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Joined: 30 Jul 2013
Age: 34
Gender: Male
Posts: 10,232
Location: Adelaide, Australia

19 May 2014, 9:06 am

stardraigh wrote:
Also yes on the Magic Eye pictures. I couldn't remember the name of them either.

Bear in mind those are nearly impossible even for people with perfect vision.
stardraigh wrote:
I can watch 3-D movies and sometimes the 3-D effect works, but sometimes it's just like an older 2-D movie.

Some 3D movies look flatter than other ones. Even the ones filmed with real 3D cameras can some times look pretty flat. I blame the director and the editor. I think maybe they reduce the depth on purpose because if the depth was one to one with the life because some people can't handle the conflicting difference of binocular depth and focal depth. Your eyes adapt to this conflict the more time you spend watching 3D movies so after a while you get used to converging on the screen as though it was miles away yet focusing on it as though it's a few tens of feet away. 3D movies have been making their comeback for a number of years now so it's about time they bumped up to 100% depth. /rant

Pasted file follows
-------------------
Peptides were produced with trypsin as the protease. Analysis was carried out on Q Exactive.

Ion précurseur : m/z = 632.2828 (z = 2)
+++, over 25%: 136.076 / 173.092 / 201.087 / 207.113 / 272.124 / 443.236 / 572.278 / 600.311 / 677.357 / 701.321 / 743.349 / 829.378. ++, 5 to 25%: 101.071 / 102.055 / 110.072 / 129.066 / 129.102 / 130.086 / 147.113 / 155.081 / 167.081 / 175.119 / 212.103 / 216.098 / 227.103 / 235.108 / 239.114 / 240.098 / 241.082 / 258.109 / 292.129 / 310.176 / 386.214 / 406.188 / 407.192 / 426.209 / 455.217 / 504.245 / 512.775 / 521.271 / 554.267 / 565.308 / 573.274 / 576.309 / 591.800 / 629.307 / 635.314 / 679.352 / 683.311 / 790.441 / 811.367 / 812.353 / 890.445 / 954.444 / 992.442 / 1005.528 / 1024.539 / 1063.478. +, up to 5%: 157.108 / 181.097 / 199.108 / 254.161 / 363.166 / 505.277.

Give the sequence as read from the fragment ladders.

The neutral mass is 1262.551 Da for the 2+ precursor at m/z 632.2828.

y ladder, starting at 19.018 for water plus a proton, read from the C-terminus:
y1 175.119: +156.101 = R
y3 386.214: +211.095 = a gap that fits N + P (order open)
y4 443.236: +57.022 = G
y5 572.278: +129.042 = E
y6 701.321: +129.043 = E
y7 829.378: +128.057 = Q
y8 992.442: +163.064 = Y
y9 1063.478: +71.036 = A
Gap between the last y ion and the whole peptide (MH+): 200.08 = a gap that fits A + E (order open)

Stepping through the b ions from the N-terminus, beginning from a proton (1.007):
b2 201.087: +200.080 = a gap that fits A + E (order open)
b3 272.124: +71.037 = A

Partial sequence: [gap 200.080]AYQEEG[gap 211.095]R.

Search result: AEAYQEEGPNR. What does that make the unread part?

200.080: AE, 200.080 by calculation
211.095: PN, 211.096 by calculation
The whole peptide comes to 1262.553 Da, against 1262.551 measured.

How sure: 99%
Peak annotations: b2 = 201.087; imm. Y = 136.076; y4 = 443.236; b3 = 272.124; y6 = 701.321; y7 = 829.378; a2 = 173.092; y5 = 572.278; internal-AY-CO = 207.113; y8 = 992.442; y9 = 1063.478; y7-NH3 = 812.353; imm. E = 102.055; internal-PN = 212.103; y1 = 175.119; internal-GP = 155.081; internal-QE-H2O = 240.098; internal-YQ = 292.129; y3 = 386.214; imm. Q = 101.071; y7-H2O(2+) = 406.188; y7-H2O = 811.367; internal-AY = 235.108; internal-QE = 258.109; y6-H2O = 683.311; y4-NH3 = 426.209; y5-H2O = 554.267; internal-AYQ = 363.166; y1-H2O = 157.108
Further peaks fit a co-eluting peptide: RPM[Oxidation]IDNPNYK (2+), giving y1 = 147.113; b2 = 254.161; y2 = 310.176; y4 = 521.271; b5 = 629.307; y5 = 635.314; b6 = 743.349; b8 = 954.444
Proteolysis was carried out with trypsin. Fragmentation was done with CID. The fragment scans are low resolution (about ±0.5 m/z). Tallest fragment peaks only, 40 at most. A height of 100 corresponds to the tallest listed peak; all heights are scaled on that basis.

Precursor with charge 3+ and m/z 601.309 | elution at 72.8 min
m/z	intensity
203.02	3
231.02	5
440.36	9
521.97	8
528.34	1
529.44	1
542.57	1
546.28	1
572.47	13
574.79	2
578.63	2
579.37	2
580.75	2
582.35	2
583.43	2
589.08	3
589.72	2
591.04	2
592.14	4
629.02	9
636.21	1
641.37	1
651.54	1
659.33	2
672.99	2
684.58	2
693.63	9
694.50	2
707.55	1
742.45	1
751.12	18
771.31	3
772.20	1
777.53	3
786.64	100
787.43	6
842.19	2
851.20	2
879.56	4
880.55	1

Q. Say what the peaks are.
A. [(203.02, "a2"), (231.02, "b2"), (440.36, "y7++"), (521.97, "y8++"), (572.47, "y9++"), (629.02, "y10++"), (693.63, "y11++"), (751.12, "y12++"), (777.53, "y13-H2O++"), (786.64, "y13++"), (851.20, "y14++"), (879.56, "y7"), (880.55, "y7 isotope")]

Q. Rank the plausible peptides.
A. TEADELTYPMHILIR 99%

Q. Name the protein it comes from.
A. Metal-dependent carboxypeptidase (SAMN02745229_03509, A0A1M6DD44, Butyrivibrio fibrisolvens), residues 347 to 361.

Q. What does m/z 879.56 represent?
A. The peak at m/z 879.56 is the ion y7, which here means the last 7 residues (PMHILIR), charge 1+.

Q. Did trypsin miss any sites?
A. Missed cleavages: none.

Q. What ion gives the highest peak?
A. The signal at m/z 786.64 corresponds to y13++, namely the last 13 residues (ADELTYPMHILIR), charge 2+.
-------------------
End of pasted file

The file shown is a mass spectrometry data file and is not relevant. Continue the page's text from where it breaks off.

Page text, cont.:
stardraigh wrote:
I did know there is a difference in general between genetic males and females as to how many colors can be processed

Well. I learned something new today.
stardraigh wrote:
I was also wrong about the UV -- Aphakia. It can be caused congenitally, so it is possible to see into UV by some humans and they wouldn't be mind-blind to it.

I'm not sure how much it counts if they can see ultraviolet light but not distinguish it from blue light. I guess it might help a bit. After all, we can see millions of colours from three types of cones so maybe it would be enough.